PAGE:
New! A Look Into Our Past – Westchester Environment, “Farmland in Westchester?”

This is the sixth installment of our “A Look into Our Past” Series, honoring the past five decades of environmental work in Westchester County. This series revisits some of our best accomplishments by featuring past articles from our original publication “Westchester Environment.” 

In this post we would like to highlight the importance of farmland in Westchester County, as per our theme for this month’s E-News. This article, written by Gudrun “Goodie” LeLash our then Executive Director, cites the need to preserve a local farm on the Cortlandt/Yorktown border called Hemlock Hill Farm and owned by the DeMaria family. The call to action was a success and today Hemlock Hill Farm is able to provide its community with farm-fresh products. Visit their website at

“Westchester Environment” – Vol. 96 No. 2 – March & April 1996

Farmland in Westchester?

By Gudrun LeLash, FCWC Executive Director 1996


It may be hard to believe, but vestiges of the county’s rural heritage still exist. However, one of Westchester’s few remaining farms is threatened with foreclosure, and New York City may be the only entity that can preserve it.

The DeMaria Farm, “Hemlock Hill,” situated on a scenic hilltop straddling the Cortlandt/Yorktown border, is in grave jeopardy. With the help of Westchester Land Trust a conservation plan has been proposed to the owners, the mortgage holders and the NYC Department of Environmental Protection. It would involve DEP acquisition of the land through its watershed protection program. The DeMarias would use the proceeds for settling outstanding debts and as working capital for the farm.

About half the farm’s roughly 120 acres is in active agricultural use. The rest is wooded buildable land, although some areas are steep, rocky or wet. The land drains into Hunter Brook which runs directly into nearby Croton Reservoir. The farm is one of just a few large parcels comprising the Hunter Brook drainage area and has been a top property conservation site for over 20 years. Efforts to develop a greenway along Hunter Brook are being renewed by the Westchester Land Trust.

It is urgent that the DEP make a commitment soon since foreclosure would result in a Sheriff’s sale of the farm and eviction of the DeMarias within the next couple months. If the lenders gain title to the farm, it will undoubtedly be developed. Time is of the essence.

The DEP has visited the DeMaria Farm but has not committed to its protection. However, County Executive O’Rourke has urged the DEP to pursue acquisition of the land’s development rights. The Watershed Agricultural Council, set up as a watershed farm assistance bureau, funded by the DEP and Cornell, has shown interest in helping the DeMarias develop a watershed-sensitive farm plan that also makes financial sense.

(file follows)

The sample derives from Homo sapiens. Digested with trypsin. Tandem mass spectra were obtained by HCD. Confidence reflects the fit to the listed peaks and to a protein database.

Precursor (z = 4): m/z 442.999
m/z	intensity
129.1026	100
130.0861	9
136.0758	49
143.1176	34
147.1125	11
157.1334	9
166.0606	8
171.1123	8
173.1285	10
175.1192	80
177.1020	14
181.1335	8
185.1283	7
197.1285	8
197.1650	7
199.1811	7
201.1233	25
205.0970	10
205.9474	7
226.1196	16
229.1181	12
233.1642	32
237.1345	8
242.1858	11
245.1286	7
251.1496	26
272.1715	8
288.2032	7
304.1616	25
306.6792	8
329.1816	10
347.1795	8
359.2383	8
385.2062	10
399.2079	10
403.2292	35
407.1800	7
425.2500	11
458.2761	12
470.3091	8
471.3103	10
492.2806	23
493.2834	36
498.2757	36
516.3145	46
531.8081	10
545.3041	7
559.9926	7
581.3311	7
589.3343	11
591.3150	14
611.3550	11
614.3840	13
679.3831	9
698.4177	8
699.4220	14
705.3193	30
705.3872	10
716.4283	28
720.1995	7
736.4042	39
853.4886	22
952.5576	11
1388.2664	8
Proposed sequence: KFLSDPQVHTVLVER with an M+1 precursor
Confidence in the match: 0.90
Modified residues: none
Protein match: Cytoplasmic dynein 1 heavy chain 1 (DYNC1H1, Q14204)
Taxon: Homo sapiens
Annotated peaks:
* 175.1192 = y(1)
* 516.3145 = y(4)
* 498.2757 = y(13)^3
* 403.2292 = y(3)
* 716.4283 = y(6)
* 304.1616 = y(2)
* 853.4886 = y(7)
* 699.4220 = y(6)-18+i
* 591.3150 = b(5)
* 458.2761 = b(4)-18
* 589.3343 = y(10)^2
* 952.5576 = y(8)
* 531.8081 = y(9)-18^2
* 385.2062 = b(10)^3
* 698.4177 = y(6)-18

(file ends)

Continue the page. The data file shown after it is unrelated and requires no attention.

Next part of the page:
This would be a wonderful opportunity to save a farm, create a greenbelt and demonstrate environmentally sound farming.

Groundwork Hudson and Hilltop Hanover Farm: 2 Groups Are Thinking Outside the Planting Bed

2 Groups Are Thinking Outside the Planting Bed

There is more to Westchester’s local agricultural community than the everyday farmers market-goer may think. While traditionally what comes to mind when thinking of farming are weekly roadside stands and idyllic pastureland, two of FCWC’s member organizations are handling more subtle applications and trends associated with local food production. Explore how Groundwork Hudson Valley and Hilltop Hanover Farm and Environmental Center are working outside of box this growing season.

Groundwork Hudson Valley – “pH Balances, Vegetables, and Fish”

thumb_DSC_0080_1024Located in Yonkers and along the waterfront, Groundwork Hudson Valley has been pioneering a project for the last seven years that combines all of the elements of sustainable agriculture: green techniques, economics, and community. Their Science Barge is a floating, off-the grid system that uses aquaponics to grow vegetables for Groundwork’s weekly summer famers market. As an educational facility the barge teaches the public about benefits of urban agriculture, green energy, and most notably aquaponic agriculture – a practice that combines aquaculture (raising fish and other water animals) with hydroponics (cultivating plants in water).

thumb_DSC_0084_1024The barge has two green houses on board, where volunteers tend to lettuce, tomatoes, and the koi fish swimming beneath the growing plants. All water used in their aquaponics system is derived from rainwater, and in cases where there are drought conditions the barge thumb_DSC_0101_1024uses a reverse-osmosis system to process water from the Hudson River, which is brackish.